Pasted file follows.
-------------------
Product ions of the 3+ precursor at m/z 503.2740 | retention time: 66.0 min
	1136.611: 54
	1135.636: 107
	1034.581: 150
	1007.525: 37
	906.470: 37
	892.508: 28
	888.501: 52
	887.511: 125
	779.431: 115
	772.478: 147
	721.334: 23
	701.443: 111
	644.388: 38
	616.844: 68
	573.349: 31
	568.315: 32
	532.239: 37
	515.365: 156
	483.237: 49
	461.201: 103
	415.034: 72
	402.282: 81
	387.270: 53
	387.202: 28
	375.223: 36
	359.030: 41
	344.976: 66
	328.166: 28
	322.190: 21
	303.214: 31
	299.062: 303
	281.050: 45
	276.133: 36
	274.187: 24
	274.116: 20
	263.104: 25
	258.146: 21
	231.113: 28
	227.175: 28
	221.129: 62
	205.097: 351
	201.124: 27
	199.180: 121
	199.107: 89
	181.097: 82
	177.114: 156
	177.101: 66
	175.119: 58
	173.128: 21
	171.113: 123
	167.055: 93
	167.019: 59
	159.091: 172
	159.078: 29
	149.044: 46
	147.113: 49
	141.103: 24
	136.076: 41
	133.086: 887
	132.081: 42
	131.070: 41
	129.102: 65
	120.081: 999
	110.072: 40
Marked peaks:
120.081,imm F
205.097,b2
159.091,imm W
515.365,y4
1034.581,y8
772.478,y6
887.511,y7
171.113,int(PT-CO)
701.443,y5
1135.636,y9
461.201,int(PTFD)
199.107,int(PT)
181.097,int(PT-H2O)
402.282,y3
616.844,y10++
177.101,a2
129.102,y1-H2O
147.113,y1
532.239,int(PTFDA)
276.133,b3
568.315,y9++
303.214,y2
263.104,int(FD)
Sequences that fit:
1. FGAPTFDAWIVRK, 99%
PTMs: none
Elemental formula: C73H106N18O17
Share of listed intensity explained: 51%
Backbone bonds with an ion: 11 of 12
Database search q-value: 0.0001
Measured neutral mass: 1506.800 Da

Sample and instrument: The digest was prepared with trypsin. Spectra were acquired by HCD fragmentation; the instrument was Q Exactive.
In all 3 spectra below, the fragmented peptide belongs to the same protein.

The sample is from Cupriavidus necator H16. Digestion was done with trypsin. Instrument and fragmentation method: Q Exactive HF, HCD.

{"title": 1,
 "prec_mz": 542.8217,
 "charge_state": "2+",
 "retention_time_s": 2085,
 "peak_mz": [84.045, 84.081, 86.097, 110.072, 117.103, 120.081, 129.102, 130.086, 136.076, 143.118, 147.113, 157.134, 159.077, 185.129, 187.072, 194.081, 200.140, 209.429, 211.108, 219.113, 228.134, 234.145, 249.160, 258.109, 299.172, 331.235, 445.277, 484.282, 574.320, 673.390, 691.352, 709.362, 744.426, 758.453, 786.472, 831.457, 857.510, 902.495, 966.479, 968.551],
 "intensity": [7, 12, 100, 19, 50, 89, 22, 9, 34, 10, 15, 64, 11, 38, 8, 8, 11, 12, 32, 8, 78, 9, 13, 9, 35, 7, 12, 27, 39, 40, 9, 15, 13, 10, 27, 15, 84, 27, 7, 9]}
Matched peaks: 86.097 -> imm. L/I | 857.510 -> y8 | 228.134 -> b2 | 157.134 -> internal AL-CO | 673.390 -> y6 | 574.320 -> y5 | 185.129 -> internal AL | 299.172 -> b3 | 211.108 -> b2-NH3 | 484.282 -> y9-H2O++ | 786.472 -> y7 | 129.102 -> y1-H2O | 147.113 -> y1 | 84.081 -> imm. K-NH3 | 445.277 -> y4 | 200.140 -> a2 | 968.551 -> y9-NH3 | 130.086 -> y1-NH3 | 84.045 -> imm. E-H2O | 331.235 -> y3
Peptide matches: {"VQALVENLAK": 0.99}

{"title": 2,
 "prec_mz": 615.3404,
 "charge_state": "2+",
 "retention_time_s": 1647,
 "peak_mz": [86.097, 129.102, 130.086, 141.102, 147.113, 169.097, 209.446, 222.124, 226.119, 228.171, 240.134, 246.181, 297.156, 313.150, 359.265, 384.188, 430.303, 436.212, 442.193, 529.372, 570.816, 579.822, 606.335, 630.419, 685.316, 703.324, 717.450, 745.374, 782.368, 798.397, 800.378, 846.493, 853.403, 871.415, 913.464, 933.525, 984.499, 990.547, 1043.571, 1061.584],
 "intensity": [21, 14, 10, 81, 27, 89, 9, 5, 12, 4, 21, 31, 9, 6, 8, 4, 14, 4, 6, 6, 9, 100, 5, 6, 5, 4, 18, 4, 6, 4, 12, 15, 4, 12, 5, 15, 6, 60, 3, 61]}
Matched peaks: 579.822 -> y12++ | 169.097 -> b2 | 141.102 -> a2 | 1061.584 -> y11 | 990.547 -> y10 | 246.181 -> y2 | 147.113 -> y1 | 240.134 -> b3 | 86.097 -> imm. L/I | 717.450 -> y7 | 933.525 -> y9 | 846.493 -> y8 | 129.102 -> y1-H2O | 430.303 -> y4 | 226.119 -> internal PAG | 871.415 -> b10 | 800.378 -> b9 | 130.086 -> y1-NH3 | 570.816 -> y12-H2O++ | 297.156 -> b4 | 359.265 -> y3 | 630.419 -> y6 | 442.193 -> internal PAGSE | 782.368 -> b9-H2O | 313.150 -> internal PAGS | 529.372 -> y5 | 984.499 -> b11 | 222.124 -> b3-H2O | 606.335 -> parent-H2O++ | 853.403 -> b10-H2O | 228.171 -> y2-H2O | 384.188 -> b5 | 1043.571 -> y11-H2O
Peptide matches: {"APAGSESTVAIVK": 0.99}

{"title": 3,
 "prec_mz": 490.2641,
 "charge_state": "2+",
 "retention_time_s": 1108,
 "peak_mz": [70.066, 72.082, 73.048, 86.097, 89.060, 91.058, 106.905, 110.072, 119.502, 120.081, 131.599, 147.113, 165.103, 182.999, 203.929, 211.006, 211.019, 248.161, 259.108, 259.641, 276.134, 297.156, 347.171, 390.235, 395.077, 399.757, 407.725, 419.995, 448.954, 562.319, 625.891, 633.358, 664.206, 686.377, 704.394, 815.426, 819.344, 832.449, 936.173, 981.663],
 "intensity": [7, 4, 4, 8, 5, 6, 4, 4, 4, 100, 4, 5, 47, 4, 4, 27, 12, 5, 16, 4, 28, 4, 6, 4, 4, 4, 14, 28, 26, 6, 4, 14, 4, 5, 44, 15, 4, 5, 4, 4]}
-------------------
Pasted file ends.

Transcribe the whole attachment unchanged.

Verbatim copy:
Product ions of the 3+ precursor at m/z 503.2740 | retention time: 66.0 min
	1136.611: 54
	1135.636: 107
	1034.581: 150
	1007.525: 37
	906.470: 37
	892.508: 28
	888.501: 52
	887.511: 125
	779.431: 115
	772.478: 147
	721.334: 23
	701.443: 111
	644.388: 38
	616.844: 68
	573.349: 31
	568.315: 32
	532.239: 37
	515.365: 156
	483.237: 49
	461.201: 103
	415.034: 72
	402.282: 81
	387.270: 53
	387.202: 28
	375.223: 36
	359.030: 41
	344.976: 66
	328.166: 28
	322.190: 21
	303.214: 31
	299.062: 303
	281.050: 45
	276.133: 36
	274.187: 24
	274.116: 20
	263.104: 25
	258.146: 21
	231.113: 28
	227.175: 28
	221.129: 62
	205.097: 351
	201.124: 27
	199.180: 121
	199.107: 89
	181.097: 82
	177.114: 156
	177.101: 66
	175.119: 58
	173.128: 21
	171.113: 123
	167.055: 93
	167.019: 59
	159.091: 172
	159.078: 29
	149.044: 46
	147.113: 49
	141.103: 24
	136.076: 41
	133.086: 887
	132.081: 42
	131.070: 41
	129.102: 65
	120.081: 999
	110.072: 40
Marked peaks:
120.081,imm F
205.097,b2
159.091,imm W
515.365,y4
1034.581,y8
772.478,y6
887.511,y7
171.113,int(PT-CO)
701.443,y5
1135.636,y9
461.201,int(PTFD)
199.107,int(PT)
181.097,int(PT-H2O)
402.282,y3
616.844,y10++
177.101,a2
129.102,y1-H2O
147.113,y1
532.239,int(PTFDA)
276.133,b3
568.315,y9++
303.214,y2
263.104,int(FD)
Sequences that fit:
1. FGAPTFDAWIVRK, 99%
PTMs: none
Elemental formula: C73H106N18O17
Share of listed intensity explained: 51%
Backbone bonds with an ion: 11 of 12
Database search q-value: 0.0001
Measured neutral mass: 1506.800 Da

Sample and instrument: The digest was prepared with trypsin. Spectra were acquired by HCD fragmentation; the instrument was Q Exactive.
In all 3 spectra below, the fragmented peptide belongs to the same protein.

The sample is from Cupriavidus necator H16. Digestion was done with trypsin. Instrument and fragmentation method: Q Exactive HF, HCD.

{"title": 1,
 "prec_mz": 542.8217,
 "charge_state": "2+",
 "retention_time_s": 2085,
 "peak_mz": [84.045, 84.081, 86.097, 110.072, 117.103, 120.081, 129.102, 130.086, 136.076, 143.118, 147.113, 157.134, 159.077, 185.129, 187.072, 194.081, 200.140, 209.429, 211.108, 219.113, 228.134, 234.145, 249.160, 258.109, 299.172, 331.235, 445.277, 484.282, 574.320, 673.390, 691.352, 709.362, 744.426, 758.453, 786.472, 831.457, 857.510, 902.495, 966.479, 968.551],
 "intensity": [7, 12, 100, 19, 50, 89, 22, 9, 34, 10, 15, 64, 11, 38, 8, 8, 11, 12, 32, 8, 78, 9, 13, 9, 35, 7, 12, 27, 39, 40, 9, 15, 13, 10, 27, 15, 84, 27, 7, 9]}
Matched peaks: 86.097 -> imm. L/I | 857.510 -> y8 | 228.134 -> b2 | 157.134 -> internal AL-CO | 673.390 -> y6 | 574.320 -> y5 | 185.129 -> internal AL | 299.172 -> b3 | 211.108 -> b2-NH3 | 484.282 -> y9-H2O++ | 786.472 -> y7 | 129.102 -> y1-H2O | 147.113 -> y1 | 84.081 -> imm. K-NH3 | 445.277 -> y4 | 200.140 -> a2 | 968.551 -> y9-NH3 | 130.086 -> y1-NH3 | 84.045 -> imm. E-H2O | 331.235 -> y3
Peptide matches: {"VQALVENLAK": 0.99}

{"title": 2,
 "prec_mz": 615.3404,
 "charge_state": "2+",
 "retention_time_s": 1647,
 "peak_mz": [86.097, 129.102, 130.086, 141.102, 147.113, 169.097, 209.446, 222.124, 226.119, 228.171, 240.134, 246.181, 297.156, 313.150, 359.265, 384.188, 430.303, 436.212, 442.193, 529.372, 570.816, 579.822, 606.335, 630.419, 685.316, 703.324, 717.450, 745.374, 782.368, 798.397, 800.378, 846.493, 853.403, 871.415, 913.464, 933.525, 984.499, 990.547, 1043.571, 1061.584],
 "intensity": [21, 14, 10, 81, 27, 89, 9, 5, 12, 4, 21, 31, 9, 6, 8, 4, 14, 4, 6, 6, 9, 100, 5, 6, 5, 4, 18, 4, 6, 4, 12, 15, 4, 12, 5, 15, 6, 60, 3, 61]}
Matched peaks: 579.822 -> y12++ | 169.097 -> b2 | 141.102 -> a2 | 1061.584 -> y11 | 990.547 -> y10 | 246.181 -> y2 | 147.113 -> y1 | 240.134 -> b3 | 86.097 -> imm. L/I | 717.450 -> y7 | 933.525 -> y9 | 846.493 -> y8 | 129.102 -> y1-H2O | 430.303 -> y4 | 226.119 -> internal PAG | 871.415 -> b10 | 800.378 -> b9 | 130.086 -> y1-NH3 | 570.816 -> y12-H2O++ | 297.156 -> b4 | 359.265 -> y3 | 630.419 -> y6 | 442.193 -> internal PAGSE | 782.368 -> b9-H2O | 313.150 -> internal PAGS | 529.372 -> y5 | 984.499 -> b11 | 222.124 -> b3-H2O | 606.335 -> parent-H2O++ | 853.403 -> b10-H2O | 228.171 -> y2-H2O | 384.188 -> b5 | 1043.571 -> y11-H2O
Peptide matches: {"APAGSESTVAIVK": 0.99}

{"title": 3,
 "prec_mz": 490.2641,
 "charge_state": "2+",
 "retention_time_s": 1108,
 "peak_mz": [70.066, 72.082, 73.048, 86.097, 89.060, 91.058, 106.905, 110.072, 119.502, 120.081, 131.599, 147.113, 165.103, 182.999, 203.929, 211.006, 211.019, 248.161, 259.108, 259.641, 276.134, 297.156, 347.171, 390.235, 395.077, 399.757, 407.725, 419.995, 448.954, 562.319, 625.891, 633.358, 664.206, 686.377, 704.394, 815.426, 819.344, 832.449, 936.173, 981.663],
 "intensity": [7, 4, 4, 8, 5, 6, 4, 4, 4, 100, 4, 5, 47, 4, 4, 27, 12, 5, 16, 4, 28, 4, 6, 4, 4, 4, 14, 28, 26, 6, 4, 14, 4, 5, 44, 15, 4, 5, 4, 4]}